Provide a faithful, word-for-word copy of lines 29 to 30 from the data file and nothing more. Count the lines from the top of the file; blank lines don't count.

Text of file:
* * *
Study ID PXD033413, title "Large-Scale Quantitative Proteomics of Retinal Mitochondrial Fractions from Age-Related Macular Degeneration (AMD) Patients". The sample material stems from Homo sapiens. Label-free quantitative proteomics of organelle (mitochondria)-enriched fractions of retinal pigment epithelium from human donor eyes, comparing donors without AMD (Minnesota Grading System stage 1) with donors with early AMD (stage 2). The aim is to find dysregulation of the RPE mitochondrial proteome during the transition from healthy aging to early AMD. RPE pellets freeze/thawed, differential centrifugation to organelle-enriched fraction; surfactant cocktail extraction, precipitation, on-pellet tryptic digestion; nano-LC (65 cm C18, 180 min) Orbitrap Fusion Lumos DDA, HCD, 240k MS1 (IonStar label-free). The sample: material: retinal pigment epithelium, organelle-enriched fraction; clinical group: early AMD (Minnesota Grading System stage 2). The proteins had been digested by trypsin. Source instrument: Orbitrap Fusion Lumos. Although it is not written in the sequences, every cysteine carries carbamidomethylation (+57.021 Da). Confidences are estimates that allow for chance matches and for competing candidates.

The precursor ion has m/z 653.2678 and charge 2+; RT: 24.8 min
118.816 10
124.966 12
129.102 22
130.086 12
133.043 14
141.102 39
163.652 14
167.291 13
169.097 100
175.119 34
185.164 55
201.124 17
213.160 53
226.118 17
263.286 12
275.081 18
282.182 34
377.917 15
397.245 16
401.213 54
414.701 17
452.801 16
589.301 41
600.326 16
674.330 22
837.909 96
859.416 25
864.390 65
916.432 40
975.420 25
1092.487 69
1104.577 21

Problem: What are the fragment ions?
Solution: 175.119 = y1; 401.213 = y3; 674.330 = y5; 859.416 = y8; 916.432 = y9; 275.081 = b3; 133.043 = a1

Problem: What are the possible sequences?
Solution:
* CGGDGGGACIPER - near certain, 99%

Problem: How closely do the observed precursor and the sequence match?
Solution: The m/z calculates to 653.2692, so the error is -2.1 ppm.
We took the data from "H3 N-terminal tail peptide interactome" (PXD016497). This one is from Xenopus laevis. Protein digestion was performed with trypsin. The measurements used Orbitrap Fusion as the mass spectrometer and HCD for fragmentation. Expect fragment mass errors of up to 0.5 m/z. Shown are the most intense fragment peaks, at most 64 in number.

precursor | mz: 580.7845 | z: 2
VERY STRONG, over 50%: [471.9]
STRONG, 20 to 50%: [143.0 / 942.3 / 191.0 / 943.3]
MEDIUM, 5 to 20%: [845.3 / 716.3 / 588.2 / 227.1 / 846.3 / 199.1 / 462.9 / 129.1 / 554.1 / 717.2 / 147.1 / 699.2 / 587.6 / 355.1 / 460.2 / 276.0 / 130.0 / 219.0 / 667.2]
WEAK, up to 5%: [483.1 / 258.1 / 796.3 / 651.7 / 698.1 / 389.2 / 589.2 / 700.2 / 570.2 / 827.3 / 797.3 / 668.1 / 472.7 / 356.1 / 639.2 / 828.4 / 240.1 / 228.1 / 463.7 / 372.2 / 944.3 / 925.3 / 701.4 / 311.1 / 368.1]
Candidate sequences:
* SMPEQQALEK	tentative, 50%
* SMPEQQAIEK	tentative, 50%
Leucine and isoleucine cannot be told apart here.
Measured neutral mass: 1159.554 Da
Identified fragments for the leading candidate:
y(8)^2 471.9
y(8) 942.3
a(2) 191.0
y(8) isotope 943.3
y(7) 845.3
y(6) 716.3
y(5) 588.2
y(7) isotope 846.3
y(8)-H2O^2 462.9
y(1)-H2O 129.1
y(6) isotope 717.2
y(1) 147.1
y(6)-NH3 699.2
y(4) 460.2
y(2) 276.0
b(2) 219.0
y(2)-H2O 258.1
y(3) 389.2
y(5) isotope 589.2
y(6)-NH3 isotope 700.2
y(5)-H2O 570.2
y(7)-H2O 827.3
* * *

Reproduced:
859.416 25
864.390 65